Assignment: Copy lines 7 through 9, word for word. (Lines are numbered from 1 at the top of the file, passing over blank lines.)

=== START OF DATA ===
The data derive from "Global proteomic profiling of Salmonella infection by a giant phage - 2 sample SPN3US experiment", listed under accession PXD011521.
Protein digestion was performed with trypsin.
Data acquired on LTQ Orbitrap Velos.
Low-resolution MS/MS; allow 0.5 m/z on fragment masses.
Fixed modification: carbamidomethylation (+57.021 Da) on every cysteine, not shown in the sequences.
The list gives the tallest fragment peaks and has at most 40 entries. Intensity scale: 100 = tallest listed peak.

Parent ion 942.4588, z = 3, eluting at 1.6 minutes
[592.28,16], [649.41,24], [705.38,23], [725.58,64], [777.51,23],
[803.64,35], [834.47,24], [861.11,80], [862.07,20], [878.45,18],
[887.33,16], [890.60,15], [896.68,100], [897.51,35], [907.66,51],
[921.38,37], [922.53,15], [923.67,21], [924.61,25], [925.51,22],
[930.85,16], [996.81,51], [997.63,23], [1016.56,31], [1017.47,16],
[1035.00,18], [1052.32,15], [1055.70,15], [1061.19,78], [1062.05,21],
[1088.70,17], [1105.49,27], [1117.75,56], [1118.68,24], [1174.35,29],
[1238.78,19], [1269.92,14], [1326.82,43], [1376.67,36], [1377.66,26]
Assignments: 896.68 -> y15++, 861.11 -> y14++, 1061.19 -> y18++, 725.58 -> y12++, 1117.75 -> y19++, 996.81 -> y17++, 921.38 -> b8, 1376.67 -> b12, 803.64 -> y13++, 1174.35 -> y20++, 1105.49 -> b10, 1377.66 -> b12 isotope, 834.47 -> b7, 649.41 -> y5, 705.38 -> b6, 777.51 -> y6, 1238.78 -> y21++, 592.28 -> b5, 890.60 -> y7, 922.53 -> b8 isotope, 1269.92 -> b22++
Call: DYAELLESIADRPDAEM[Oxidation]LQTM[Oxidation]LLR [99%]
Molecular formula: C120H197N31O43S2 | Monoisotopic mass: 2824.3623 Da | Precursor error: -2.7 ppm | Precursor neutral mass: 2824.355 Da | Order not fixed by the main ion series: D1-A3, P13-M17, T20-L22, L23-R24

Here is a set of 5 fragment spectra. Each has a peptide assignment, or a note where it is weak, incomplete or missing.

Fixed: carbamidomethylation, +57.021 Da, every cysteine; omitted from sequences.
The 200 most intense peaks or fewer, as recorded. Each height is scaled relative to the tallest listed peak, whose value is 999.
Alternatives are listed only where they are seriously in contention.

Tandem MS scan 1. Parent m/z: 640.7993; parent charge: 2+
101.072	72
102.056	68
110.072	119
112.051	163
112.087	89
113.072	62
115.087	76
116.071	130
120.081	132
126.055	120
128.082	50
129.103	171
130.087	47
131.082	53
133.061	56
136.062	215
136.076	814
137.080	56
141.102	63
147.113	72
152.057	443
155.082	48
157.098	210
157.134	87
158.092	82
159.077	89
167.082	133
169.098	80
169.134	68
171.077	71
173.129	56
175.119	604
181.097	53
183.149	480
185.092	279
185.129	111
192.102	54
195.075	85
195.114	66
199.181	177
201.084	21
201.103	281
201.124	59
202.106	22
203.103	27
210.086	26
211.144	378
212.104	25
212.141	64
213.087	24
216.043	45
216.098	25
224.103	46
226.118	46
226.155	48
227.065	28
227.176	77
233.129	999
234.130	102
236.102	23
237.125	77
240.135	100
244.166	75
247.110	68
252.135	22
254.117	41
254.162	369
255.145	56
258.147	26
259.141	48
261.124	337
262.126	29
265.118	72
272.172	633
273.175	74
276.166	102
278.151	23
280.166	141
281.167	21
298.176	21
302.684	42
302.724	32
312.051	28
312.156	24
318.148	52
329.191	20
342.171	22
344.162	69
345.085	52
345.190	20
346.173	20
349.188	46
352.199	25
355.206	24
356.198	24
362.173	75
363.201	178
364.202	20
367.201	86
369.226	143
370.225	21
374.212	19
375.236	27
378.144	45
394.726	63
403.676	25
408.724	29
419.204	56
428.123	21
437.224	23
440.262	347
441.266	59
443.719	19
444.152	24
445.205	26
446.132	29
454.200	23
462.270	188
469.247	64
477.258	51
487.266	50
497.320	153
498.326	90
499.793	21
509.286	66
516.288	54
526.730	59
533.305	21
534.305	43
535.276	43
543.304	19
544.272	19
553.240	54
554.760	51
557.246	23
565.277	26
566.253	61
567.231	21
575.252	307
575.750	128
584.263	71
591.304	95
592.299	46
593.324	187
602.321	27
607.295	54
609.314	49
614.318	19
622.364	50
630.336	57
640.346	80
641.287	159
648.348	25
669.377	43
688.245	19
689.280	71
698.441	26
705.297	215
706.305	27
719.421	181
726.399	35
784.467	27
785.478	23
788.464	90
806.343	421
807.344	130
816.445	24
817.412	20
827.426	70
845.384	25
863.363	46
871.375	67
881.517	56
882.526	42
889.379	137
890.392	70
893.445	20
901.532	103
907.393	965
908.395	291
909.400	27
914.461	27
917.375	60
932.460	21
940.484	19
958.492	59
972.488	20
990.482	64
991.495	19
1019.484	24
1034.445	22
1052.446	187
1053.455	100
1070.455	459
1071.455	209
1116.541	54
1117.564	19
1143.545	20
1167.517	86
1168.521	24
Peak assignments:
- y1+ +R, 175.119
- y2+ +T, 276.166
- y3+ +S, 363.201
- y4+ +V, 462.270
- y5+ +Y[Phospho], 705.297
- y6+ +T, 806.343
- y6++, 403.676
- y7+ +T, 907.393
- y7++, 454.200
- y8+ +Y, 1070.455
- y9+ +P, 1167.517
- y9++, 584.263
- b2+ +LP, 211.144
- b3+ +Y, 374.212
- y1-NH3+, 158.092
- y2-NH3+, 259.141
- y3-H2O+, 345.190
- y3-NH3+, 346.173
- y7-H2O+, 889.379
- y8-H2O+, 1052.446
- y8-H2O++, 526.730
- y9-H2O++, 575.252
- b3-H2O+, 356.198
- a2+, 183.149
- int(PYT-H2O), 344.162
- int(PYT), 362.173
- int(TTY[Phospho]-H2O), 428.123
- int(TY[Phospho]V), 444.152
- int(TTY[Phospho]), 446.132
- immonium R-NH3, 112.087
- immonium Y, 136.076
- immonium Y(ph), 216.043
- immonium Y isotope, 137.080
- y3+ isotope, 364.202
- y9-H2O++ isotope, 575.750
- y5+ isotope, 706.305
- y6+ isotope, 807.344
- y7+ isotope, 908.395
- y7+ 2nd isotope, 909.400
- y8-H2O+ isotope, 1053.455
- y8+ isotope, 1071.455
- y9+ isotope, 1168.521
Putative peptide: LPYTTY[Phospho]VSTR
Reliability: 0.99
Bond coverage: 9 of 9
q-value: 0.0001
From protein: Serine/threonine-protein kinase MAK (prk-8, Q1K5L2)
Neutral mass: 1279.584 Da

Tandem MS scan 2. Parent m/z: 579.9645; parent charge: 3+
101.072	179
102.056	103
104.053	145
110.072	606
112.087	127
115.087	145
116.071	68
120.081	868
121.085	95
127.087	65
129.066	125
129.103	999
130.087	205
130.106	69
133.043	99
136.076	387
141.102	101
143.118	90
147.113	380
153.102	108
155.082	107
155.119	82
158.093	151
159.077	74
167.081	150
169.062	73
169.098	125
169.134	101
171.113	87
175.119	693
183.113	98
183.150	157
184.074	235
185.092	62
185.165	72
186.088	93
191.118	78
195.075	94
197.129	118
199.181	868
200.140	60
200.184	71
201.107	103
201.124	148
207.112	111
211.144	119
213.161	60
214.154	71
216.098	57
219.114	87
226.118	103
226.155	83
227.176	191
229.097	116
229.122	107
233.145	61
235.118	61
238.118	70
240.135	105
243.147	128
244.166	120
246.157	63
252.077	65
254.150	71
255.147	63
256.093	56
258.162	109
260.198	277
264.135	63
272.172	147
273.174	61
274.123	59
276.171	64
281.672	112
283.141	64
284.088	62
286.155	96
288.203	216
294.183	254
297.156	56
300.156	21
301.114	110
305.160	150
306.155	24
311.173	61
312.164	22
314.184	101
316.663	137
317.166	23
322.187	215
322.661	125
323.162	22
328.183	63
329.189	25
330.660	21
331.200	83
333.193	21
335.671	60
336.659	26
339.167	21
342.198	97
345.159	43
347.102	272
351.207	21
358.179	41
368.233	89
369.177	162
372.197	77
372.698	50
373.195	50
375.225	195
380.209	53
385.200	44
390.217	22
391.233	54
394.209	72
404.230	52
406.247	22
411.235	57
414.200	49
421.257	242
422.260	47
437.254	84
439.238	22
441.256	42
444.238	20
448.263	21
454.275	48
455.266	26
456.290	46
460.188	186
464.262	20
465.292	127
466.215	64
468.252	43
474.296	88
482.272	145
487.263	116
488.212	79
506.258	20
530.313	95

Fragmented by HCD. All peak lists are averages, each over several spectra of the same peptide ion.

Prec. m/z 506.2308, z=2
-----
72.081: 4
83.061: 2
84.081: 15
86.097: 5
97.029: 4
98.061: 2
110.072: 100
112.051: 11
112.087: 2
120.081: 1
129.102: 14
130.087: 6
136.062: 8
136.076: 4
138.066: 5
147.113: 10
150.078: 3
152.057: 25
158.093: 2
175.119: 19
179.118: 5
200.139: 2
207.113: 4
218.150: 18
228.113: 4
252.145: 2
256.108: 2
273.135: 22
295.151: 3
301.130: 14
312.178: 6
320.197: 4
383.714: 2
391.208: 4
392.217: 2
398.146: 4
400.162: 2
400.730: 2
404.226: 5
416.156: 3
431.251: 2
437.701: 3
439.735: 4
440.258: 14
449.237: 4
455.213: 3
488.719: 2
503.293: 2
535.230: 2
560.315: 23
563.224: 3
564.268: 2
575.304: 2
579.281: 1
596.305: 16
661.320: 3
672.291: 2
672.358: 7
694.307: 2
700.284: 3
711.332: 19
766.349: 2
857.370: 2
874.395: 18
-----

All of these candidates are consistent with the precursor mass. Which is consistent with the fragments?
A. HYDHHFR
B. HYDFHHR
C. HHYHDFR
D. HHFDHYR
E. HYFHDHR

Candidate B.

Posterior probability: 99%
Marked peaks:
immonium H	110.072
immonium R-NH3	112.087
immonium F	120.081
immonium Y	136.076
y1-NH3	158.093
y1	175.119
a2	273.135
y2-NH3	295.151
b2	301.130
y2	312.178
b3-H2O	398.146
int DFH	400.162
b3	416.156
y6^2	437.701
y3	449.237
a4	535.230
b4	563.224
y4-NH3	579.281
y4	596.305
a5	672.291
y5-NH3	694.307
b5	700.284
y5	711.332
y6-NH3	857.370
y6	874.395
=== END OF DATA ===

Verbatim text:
Parent ion 942.4588, z = 3, eluting at 1.6 minutes
[592.28,16], [649.41,24], [705.38,23], [725.58,64], [777.51,23],
[803.64,35], [834.47,24], [861.11,80], [862.07,20], [878.45,18],